From a technical perspective, we start the product-winnowing process at the architectural level — does the product fit the company's current IT architecture? Then we have various templates for assessing things like how flexible or customizable the product is, and how stable the vendor is.

Q: We've talked about how knowledge management is supposed to work. How do you know when the system isn't working, and where are the failure points?
A: That's simple — you built it and they didn't come. If the system isn't being used, people either can't find the right information fast enough or they haven't been sufficiently trained to know where the information is in the first place.

To ensure the system is accessing the right information for the right people, you need to constantly be looking at the system's information and data, and making sure it's fresh and usable. We recommend back-end data-analysis tools to monitor activity levels within data repositories, but the IT manager must first understand how people are using that data and how frequently. Then he or she can make sure the data is updated appropriately. After all, that data carries a real cost in terms of storage and resources.

Q: Some IT managers rank knowledge management's technical challenges as less important than overcoming the cultural challenges. How significant are such cultural challenges in life science companies and how do you address them?
A: Well, life science companies are part of a scientific culture that promotes standard procedures for research and development. So at least you have the advantage of users who are already in the habit of documenting their knowledge. But you're absolutely correct that scientists and researchers can be competitive — and they often have very valid reasons for not sharing information, such as not having sufficient data to defend a hypothesis.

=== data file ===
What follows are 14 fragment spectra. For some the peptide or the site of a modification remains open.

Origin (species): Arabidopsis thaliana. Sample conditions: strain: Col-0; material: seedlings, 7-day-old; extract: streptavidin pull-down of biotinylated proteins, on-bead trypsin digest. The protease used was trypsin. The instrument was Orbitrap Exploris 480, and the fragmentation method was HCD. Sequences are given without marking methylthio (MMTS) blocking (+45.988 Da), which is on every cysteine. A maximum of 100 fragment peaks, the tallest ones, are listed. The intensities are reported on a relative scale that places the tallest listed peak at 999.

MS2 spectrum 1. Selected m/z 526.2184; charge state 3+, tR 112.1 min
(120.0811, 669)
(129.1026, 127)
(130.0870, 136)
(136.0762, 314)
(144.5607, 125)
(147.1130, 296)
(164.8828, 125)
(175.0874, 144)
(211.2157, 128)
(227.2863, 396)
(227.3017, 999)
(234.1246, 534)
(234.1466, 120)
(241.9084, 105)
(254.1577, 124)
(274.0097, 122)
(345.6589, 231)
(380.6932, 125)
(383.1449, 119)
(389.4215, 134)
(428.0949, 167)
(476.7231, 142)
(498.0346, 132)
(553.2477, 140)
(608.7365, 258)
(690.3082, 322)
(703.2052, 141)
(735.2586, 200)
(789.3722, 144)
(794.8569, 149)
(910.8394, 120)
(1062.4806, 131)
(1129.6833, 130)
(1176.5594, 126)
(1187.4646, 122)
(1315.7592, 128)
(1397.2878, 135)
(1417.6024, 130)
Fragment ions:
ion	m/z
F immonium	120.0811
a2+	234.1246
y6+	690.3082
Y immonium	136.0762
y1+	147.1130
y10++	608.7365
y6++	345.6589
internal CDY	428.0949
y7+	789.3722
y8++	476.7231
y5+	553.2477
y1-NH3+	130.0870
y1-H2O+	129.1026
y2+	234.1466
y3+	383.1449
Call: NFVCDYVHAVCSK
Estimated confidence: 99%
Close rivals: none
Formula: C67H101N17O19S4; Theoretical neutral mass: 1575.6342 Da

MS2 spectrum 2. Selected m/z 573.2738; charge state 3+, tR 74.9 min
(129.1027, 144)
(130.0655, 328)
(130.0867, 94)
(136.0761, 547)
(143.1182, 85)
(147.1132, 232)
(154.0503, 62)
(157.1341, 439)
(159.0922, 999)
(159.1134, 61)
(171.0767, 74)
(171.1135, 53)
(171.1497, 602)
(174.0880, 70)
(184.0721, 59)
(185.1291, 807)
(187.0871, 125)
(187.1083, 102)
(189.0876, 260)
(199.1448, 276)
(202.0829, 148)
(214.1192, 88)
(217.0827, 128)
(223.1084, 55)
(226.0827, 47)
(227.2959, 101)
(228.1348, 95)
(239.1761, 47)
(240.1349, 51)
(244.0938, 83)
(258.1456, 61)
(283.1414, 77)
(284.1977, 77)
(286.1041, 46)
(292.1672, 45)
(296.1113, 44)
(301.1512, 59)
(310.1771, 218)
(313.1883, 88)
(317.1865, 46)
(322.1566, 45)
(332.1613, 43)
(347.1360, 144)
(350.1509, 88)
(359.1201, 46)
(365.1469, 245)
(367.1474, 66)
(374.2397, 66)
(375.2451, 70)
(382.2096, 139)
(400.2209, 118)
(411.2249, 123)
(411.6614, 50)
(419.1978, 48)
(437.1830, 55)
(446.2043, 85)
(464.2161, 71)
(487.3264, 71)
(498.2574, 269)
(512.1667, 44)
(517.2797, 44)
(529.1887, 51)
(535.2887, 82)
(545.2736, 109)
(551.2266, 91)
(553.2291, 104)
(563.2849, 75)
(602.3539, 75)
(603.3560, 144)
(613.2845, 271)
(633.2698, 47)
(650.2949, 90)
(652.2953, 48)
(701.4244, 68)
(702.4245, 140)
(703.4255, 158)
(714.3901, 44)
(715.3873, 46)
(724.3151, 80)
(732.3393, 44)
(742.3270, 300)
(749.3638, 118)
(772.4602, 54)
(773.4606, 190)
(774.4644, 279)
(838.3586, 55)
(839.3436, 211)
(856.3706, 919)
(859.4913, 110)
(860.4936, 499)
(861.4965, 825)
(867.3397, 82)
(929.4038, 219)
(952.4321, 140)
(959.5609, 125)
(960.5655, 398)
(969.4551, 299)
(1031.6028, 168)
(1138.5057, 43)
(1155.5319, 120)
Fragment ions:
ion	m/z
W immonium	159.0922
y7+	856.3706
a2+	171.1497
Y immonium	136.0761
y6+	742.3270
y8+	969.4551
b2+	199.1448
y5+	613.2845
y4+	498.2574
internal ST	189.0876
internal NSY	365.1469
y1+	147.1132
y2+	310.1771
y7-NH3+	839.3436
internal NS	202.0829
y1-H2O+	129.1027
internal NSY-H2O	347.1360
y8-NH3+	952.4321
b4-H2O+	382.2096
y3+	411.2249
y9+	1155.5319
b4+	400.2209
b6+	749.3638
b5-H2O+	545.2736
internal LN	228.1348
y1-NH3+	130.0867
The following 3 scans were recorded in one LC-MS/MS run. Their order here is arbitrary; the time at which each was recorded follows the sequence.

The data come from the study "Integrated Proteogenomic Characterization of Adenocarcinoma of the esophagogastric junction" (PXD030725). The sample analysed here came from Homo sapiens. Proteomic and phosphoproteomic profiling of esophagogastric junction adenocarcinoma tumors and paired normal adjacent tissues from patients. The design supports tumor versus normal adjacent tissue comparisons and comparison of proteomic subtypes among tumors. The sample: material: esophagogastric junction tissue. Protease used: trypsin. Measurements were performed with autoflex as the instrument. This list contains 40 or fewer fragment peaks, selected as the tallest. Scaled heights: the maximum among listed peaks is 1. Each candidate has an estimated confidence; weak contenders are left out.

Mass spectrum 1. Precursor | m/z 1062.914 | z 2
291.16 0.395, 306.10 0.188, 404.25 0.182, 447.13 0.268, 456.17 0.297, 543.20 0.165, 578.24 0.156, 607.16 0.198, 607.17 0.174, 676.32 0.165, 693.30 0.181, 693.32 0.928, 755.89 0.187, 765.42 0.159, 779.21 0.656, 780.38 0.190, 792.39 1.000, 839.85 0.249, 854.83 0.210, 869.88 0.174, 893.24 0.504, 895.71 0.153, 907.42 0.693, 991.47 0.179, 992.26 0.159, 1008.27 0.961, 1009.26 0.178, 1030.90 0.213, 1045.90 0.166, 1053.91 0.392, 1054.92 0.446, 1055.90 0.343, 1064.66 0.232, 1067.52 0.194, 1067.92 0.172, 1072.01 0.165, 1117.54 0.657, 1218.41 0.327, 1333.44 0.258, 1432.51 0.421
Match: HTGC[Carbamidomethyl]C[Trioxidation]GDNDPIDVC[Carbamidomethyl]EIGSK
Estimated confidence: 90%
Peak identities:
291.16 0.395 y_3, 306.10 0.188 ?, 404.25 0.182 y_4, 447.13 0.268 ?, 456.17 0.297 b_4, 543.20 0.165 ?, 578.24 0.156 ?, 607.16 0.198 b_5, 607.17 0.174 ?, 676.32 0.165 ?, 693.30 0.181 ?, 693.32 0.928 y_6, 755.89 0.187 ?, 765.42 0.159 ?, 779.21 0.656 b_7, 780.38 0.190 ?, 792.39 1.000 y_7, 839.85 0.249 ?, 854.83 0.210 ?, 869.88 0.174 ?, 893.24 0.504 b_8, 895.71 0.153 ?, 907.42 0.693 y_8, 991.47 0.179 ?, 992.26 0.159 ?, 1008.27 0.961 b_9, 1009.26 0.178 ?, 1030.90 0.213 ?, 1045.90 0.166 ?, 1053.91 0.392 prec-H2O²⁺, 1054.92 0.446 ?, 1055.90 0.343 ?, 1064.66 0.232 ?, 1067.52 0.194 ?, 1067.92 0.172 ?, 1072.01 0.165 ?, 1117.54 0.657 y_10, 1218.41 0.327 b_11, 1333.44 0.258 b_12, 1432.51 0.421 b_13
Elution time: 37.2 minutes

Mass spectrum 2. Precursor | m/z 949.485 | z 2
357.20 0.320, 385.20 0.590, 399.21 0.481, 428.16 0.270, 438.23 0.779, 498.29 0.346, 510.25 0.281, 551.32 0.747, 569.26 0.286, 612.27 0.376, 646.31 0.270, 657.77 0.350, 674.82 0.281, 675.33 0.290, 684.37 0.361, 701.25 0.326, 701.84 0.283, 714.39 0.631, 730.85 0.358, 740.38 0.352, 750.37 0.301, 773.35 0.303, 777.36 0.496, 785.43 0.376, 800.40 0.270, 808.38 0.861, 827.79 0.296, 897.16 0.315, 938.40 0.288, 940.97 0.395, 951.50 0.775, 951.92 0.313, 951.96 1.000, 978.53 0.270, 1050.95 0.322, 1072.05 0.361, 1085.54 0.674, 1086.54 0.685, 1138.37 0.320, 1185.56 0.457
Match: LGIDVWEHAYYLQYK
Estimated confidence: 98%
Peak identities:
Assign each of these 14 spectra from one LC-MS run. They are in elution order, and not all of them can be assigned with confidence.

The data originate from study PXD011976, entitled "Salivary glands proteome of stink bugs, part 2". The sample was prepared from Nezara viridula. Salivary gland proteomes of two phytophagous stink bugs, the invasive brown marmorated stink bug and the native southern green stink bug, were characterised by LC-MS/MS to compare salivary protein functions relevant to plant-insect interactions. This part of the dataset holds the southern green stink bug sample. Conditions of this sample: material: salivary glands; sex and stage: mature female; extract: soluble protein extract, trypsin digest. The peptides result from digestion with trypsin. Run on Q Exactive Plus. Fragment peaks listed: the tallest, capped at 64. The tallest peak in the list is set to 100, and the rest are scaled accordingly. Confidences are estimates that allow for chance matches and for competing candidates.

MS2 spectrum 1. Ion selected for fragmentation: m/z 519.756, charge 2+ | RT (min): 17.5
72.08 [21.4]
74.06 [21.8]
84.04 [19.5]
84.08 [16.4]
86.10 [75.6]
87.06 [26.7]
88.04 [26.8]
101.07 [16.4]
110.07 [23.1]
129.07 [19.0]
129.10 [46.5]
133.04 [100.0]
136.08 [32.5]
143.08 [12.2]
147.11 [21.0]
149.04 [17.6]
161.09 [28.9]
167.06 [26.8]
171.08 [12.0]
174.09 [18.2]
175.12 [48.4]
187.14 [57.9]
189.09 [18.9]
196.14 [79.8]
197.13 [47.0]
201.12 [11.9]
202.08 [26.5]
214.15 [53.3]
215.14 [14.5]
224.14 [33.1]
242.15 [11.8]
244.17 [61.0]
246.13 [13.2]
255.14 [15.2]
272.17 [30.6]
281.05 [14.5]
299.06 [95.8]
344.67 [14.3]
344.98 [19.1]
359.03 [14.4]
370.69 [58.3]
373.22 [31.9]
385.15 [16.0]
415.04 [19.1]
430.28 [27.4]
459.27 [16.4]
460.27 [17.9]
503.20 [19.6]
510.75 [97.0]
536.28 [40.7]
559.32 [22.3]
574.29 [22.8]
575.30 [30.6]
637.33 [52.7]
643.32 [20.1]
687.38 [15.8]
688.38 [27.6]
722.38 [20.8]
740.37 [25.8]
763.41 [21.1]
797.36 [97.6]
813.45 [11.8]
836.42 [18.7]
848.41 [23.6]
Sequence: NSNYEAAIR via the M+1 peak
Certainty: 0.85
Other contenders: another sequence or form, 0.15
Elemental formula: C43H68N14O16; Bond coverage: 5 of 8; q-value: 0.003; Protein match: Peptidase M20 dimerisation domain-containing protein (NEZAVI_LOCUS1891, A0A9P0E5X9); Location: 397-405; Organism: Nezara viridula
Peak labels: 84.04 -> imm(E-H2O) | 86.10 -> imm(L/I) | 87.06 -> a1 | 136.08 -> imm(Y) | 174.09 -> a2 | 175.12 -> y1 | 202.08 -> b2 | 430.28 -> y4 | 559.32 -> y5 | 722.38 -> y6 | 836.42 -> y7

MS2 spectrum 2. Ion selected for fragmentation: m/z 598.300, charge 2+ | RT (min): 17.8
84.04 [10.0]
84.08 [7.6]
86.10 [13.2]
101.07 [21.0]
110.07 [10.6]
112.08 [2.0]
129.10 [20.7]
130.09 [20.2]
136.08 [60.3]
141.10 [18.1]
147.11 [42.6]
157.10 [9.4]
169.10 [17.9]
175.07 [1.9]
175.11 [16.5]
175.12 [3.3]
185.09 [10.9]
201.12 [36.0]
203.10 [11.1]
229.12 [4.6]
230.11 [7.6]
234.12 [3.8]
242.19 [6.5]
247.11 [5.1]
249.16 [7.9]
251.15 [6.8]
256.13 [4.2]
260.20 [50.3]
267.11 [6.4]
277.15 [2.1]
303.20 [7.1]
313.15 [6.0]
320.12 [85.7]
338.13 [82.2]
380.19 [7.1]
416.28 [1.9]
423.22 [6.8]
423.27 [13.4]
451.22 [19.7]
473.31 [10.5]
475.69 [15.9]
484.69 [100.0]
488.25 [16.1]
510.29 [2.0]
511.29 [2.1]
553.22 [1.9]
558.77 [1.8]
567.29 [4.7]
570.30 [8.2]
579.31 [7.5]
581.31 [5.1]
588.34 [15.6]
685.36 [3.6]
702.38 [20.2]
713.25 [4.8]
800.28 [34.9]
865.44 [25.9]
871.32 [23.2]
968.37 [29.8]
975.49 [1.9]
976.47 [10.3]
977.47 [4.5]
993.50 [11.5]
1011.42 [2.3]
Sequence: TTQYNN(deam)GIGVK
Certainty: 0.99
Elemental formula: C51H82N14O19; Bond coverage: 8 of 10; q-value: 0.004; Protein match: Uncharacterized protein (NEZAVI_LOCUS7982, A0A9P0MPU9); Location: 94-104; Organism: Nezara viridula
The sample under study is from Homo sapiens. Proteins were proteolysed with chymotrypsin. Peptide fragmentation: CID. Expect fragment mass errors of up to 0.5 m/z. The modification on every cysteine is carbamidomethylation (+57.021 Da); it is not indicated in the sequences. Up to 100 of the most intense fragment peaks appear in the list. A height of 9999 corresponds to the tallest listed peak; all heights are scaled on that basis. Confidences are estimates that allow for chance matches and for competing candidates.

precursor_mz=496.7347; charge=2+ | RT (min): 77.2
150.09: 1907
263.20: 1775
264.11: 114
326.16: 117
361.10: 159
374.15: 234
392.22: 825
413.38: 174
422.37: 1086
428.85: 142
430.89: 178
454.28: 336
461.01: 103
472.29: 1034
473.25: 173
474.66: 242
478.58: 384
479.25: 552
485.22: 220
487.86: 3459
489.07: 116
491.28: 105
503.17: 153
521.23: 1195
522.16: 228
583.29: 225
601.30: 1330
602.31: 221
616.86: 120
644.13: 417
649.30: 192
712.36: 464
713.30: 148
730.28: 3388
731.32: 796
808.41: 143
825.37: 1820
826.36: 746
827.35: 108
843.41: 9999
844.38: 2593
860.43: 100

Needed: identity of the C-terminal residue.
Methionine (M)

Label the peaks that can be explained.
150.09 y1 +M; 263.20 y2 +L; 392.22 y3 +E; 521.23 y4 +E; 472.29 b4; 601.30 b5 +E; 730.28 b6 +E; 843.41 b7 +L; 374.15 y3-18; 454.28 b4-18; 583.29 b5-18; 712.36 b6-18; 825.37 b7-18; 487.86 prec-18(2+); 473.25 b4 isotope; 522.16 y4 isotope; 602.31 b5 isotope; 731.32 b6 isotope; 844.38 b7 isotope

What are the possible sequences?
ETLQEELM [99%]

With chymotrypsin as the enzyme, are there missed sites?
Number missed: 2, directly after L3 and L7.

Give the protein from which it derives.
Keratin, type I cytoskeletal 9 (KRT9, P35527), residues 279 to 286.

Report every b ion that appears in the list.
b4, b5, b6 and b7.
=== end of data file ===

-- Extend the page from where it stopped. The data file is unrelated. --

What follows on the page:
These professionals are similar to professors in the academic market, where they add individual, creative thought to nearly every project they work on. They want control over how that thought is used and where it gets used. So it's up to the leaders of the organization or company to articulate and foster a culture that encourages and rewards regular interaction and information sharing.

Q: What if that culture is absent?
A: From a consultant's standpoint, there's really no way to compensate for a closed or secretive organizational culture. If you raise the issue, clients often get defensive immediately — even those who aren't necessarily guilty. Just by addressing the problem, the consultant can seem to want to take over the client's processes and information, which of course isn't the case. The best you can do is simply make the point that whatever knowledge management system the client finally chooses may not be as effective if there's parochialism around the client's own information.

Horizons is a new section debuting this month in Bio·ITWorld. Horizons will offer an eclectic collection of stories, profiles, commentaries, and conversations that paints a broad canvas of thoughts, trends, and technologies that are poised to define the bio-IT landscape.

For reprints and/or copyright permission, please contact  Jay Mulhern, (781) 972-1359,